Each week, SNY will put a current player, a position, or perhaps a draft or free agent target of the Giants in the spotlight as part of our regular offseason coverage. Last week we looked at DE Jason Pierre-Paul. This week we move on to a position of need for the Giants:
The tight ends.
It's been a long time since the Giants traded up a spot in the 2002 draft to take Jeremy Shockey, a player then-general manager Ernie Accorsi hailed as more of a "weapon" than just a tight end. He was a controversial person to be sure and probably hindered the early development of Eli Manning. But he was a dynamic player for the Giants - maybe the last truly dynamic tight end the Giants had.
That's strange given how the NFL has become more of a passing league over the last decade, and given how the importance of tight ends in modern offenses has only grown. Tight ends have essentially become weapons equal, in many cases, to No. 2 receivers. Every team seems to have a big, strong, fast one who can be a hot-read target with an ability to create mismatches and take off down the seam.
So how did the Giants get into their current mess, where they've got a limited player in Will Tye and two completely unproven young players in Matt LaCosse and Jerell Adams and nothing else?
Well, some of that had to do with the talent they've had at receiver, which they often felt negated the need for a really elite tight end. Some of that had to do with the luck of the draft (there have been a few they considered picking over the years). And some of that had to do with their own moderate success at developing players at that position, thanks in large part to their long-time (and former) tight ends coach Mike Pope.
Pope, now the tight ends coach in Dallas, was with the Giants from 2000-2013 (his second tour of duty with the team). In that span, especially after Shockey, he helped turn a lot of unheralded tight ends into serviceable players. Kevin Boss was a fifth-round pick out of Western Oregon, but in three post-Shockey seasons with the Giants he averaged 36 catches for 494 yards and five touchdowns. When he left, Jake Ballard, an undrafted kid out of Ohio State, took over and caught 38 passes for 604 yards and four touchdowns in 2011.
In 2012 they brought in Martellus Bennett, who had been languishing on the bench in Dallas behind Jason Witten, and he exploded for 55-626-5. In 2013 they let Bennett go and brought in another overlooked free agent, Brandon Myers (who was coming off a career year) and got 47-522-4 out of him.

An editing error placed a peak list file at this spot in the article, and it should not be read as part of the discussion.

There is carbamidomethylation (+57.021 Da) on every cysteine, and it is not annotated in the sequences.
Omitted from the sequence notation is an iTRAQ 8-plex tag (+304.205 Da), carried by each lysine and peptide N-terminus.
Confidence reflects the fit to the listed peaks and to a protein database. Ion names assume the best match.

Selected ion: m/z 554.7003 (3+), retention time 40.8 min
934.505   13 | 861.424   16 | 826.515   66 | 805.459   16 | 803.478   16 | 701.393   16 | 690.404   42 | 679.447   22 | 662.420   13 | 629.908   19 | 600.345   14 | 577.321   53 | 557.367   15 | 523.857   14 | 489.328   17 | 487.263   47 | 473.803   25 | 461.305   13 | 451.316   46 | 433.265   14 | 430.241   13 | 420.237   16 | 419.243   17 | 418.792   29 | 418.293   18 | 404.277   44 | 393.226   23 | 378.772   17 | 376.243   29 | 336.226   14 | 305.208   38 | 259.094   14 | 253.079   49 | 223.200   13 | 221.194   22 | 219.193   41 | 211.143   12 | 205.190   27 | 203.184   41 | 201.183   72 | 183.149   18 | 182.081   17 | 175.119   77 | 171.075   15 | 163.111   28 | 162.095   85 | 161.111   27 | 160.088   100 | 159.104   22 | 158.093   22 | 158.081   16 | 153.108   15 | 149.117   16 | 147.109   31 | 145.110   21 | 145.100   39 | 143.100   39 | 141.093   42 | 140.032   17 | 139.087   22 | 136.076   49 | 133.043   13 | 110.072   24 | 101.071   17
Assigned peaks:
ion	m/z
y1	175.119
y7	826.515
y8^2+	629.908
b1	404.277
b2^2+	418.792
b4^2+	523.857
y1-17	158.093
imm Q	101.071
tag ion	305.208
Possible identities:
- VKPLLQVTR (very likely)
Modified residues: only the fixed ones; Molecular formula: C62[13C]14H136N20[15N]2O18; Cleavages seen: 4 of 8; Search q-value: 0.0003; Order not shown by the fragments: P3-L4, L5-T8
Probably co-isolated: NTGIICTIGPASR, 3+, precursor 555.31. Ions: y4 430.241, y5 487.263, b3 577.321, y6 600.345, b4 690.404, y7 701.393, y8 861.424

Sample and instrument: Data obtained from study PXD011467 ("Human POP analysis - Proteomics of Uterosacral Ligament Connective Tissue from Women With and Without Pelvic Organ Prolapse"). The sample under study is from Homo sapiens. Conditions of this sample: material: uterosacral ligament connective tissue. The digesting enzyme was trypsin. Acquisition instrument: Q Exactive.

That was good-enough, though hardly great production out of players that nobody expected to do even that much. That's why the Giants believed they were on the right track in 2014 with another unheralded (and undrafted) kid, Larry Donnell. In the first post-Pope year, Donnell caught 63 passes for 623 yards and six touchdowns. He wasn't perfect - he had blocking issues and lost too many balls - but one year later he was on track for somewhat similar numbers with 29-223-2 through eight games before he got hurt.
When he returned, he wasn't the same. And while Tye has put up decent numbers for an off-the-scrap-heap second-year player out of Stony Brook (48-395-1 last year), he has his flaws, too.
As offensive schemes continue to become more pass-heavy and defenses get more and more sophisticated when it comes to matchups, tight ends have become even more important. And the Giants have seen that even the moderate success they had under Pope just isn't good enough anymore. That's why the Giants will likely either dip into the free agent pool for a tight end in March (for a guy like Bennett or maybe Green Bay's Jared Cook) or - perhaps more likely - they'll look to the draft. They already are smitten with Alabama's O.J. Howard, as is just about everyone else in the NFL. They have their eyes on Miami's David Njoku, too.
The Giants, of course, haven't drafted a tight end in the first round since they traded up to take Shockey 14th overall in 2002. And their drafting of tight ends overall has been spotty since then, too (see: 4th-rounder Adrien Robinson in 2012, 3rd-rounder Travis Beckham in 2009).
But the position has become too important and the hole they have there has become too glaring. They can't just count on developing unheralded players, nor can they ignore the position anymore.